Underwater robots discover giant egg-brooding squid in deep sea

During an expedition to the Gulf of California in 2015, MBARI researchers encountered a squid brooding exceptionally large eggs. New research suggests this may represent a previously unknown species in the family Gonatidae. Credit: MBARI.

The deep sea is Earth’s largest living space, but many of its inhabitants remain a mystery.

Advanced underwater robots from the Monterey Bay Aquarium Research Institute (MBARI) are helping scientists explore these hidden depths.

In 2015, during an expedition to Mexico’s Gulf of California, MBARI’s remotely operated vehicle (ROV) Doc Ricketts made an incredible discovery—a mother squid cradling a cluster of eggs.

These eggs were twice the size of those previously seen in other deep-sea squids.

Researchers from MBARI, GEOMAR’s Helmholtz Center for Ocean Research Kiel, and the University of South Florida reviewed the footage and examined similar squids collected on previous expeditions.

They determined that this squid likely represents a new species in the Gonatidae family, known for brooding giant eggs.

Their findings were published in the journal Ecology.

“Squid are crucial in the ocean—they’re fierce predators and a vital food source for many animals, including humans,” said Henk-Jan Hoving, lead author of the study and head of the deep-sea biology working group at GEOMAR.

“Advanced underwater robots help us uncover fascinating new information about deep-sea squids.”

Most deep-sea squids remain poorly understood, particularly their mature females and spawned eggs. While maternal care is common among octopuses, only a few squids are known to brood their eggs.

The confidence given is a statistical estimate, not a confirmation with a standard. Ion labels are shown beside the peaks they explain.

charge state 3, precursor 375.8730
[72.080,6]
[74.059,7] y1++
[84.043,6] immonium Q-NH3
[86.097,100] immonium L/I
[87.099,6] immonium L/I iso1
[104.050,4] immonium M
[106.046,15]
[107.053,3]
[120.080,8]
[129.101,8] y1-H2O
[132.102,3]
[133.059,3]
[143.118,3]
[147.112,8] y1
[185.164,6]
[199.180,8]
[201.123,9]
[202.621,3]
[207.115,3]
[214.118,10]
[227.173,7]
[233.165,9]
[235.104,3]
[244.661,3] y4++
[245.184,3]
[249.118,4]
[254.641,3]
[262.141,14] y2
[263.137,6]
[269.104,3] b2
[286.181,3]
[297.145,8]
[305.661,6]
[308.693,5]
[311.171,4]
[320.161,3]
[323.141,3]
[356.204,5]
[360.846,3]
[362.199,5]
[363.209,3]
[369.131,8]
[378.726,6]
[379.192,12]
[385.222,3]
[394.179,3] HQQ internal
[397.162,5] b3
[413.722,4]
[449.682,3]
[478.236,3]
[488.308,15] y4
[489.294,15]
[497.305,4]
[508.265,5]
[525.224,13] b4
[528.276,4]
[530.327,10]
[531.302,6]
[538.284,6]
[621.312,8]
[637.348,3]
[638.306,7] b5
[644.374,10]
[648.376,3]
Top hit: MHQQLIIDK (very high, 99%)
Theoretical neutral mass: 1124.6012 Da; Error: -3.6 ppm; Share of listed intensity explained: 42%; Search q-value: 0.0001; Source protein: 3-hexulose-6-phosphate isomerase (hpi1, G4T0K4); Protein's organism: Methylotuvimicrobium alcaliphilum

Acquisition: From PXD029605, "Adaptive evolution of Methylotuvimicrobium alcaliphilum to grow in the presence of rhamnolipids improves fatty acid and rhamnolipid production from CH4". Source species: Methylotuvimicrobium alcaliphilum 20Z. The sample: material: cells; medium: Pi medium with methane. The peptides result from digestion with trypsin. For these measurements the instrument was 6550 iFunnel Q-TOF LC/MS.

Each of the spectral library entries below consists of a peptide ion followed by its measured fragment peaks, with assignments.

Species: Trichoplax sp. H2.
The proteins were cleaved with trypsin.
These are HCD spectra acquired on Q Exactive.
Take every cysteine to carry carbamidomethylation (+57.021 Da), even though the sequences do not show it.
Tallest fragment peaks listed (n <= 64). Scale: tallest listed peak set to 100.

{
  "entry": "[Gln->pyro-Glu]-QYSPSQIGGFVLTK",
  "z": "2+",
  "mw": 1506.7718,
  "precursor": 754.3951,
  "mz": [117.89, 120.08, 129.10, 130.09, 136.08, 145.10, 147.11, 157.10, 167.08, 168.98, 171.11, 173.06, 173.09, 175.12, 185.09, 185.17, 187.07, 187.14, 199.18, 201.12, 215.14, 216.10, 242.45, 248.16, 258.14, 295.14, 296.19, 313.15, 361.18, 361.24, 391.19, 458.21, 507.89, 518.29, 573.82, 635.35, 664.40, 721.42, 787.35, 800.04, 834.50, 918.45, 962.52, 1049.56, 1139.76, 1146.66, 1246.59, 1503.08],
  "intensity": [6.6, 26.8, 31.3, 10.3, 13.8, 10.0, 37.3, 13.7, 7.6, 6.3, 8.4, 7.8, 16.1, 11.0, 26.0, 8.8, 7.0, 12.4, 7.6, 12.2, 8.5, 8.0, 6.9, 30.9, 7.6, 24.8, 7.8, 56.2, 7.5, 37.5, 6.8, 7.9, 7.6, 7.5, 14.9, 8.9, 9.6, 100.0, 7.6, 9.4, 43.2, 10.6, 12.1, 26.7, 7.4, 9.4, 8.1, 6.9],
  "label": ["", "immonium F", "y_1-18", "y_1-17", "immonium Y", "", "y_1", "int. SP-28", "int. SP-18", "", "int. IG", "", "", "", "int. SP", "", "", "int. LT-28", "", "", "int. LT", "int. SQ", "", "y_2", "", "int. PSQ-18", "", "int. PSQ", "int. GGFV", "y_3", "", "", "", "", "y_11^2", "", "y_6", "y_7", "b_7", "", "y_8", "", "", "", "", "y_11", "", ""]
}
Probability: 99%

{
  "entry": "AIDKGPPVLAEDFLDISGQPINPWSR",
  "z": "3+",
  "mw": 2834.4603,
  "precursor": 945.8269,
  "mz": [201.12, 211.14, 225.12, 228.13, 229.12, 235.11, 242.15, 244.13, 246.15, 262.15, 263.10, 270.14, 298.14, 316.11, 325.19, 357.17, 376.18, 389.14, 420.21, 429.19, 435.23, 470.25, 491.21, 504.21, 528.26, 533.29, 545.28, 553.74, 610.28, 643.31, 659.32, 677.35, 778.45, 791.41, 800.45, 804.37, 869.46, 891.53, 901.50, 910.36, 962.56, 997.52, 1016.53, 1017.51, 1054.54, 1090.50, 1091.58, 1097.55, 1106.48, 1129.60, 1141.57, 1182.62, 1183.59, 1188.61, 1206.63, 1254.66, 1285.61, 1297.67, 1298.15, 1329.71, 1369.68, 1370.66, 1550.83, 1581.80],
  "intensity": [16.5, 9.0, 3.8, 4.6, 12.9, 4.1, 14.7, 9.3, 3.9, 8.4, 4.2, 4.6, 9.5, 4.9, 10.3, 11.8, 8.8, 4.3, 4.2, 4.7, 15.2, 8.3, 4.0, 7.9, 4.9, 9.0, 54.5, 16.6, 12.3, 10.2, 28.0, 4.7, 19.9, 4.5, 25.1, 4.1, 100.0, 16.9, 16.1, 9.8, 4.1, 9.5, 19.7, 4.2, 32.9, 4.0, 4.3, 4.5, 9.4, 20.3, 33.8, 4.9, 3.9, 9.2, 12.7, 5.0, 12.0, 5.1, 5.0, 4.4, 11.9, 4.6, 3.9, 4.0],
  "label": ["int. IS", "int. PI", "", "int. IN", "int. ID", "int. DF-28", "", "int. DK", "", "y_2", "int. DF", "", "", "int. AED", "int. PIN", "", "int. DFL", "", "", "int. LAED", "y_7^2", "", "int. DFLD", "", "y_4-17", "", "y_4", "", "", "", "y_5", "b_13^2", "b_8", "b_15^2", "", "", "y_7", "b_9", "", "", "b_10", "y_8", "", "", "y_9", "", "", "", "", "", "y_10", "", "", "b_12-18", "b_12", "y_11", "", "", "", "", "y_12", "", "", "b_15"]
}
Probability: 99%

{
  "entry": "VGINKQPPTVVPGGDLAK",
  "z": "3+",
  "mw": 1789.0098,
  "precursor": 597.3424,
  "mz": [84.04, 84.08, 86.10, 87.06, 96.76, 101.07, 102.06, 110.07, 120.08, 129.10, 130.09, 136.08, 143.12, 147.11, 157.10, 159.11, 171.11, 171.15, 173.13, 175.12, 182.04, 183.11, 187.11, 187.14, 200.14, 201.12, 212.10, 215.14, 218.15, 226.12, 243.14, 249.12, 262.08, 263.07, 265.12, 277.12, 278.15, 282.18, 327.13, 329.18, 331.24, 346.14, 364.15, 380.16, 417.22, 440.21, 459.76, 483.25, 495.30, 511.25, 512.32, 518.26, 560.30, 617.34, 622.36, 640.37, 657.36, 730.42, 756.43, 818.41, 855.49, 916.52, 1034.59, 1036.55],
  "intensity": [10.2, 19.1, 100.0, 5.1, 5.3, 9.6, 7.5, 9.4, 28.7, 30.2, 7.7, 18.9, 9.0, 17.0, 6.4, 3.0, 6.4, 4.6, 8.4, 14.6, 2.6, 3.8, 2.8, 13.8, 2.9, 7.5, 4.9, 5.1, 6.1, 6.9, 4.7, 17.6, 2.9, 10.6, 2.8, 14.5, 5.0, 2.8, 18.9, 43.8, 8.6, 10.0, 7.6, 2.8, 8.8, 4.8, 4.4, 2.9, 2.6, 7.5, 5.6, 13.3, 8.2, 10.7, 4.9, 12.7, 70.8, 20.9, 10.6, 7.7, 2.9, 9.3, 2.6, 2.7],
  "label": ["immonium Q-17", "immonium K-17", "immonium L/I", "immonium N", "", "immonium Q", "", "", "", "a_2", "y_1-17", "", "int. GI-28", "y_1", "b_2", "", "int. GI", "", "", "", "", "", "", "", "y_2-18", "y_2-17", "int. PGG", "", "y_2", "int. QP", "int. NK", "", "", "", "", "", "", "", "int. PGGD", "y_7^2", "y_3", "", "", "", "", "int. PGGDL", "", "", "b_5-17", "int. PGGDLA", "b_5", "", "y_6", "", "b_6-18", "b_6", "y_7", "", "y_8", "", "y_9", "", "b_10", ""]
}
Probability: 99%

Typically, squids leave their eggs attached to the seafloor or release floating egg masses, requiring little post-spawning care. In contrast, brooding squids, like the one observed, do not eat while carrying their eggs and die after the eggs hatch.

This sacrifice improves the chances of their offspring’s survival.

MBARI researchers were the first to observe brooding behavior in deep-sea squids. Over 37 years, their ROVs have recorded 17 observations of brooding squids, including the black-eyed squid (Gonatus onyx) and other Gonatus species, as well as the deep-sea squid Bathyteuthis.

The squid found in the Gulf of California, however, stood out due to its exceptionally large eggs.

“The deep sea is the largest living space on Earth, and there’s still so much to discover,” said Steven Haddock, MBARI Senior Scientist and chief scientist during the expedition. “This encounter with a squid brooding giant eggs highlights the diversity of adaptations in deep-sea life.”

By analyzing video footage and studying similar specimens, the team identified this squid as an undescribed species in the Gonatidae family.

The eggs were approximately 11.6 millimeters (about half an inch) in diameter, compared to the usual six millimeters (about a quarter of an inch) seen in other Gonatus squids.

Additionally, this squid was brooding far fewer eggs—about 30 to 40—compared to up to 3,000 eggs in other Gonatus species.

Producing large eggs may be beneficial in the deep sea’s stable environment, allowing for higher investment in fewer offspring with a better chance of survival.

This strategy has been observed in other deep-sea cephalopods, such as the warty deep-sea octopus and the pearl octopus.

The research team estimated that these giant eggs might take one to four years to develop, longer than the entire life cycle of most shallow-water squids. Deep-sea squids are vital in ocean food webs, preying on fish and invertebrates and serving as food for large fish, sharks, whales, dolphins, seals, and seabirds.

Despite their importance, much remains unknown about the reproductive biology and natural history of deep-sea squids. MBARI scientists and their collaborators continue to explore and answer fundamental questions about these mysterious creatures.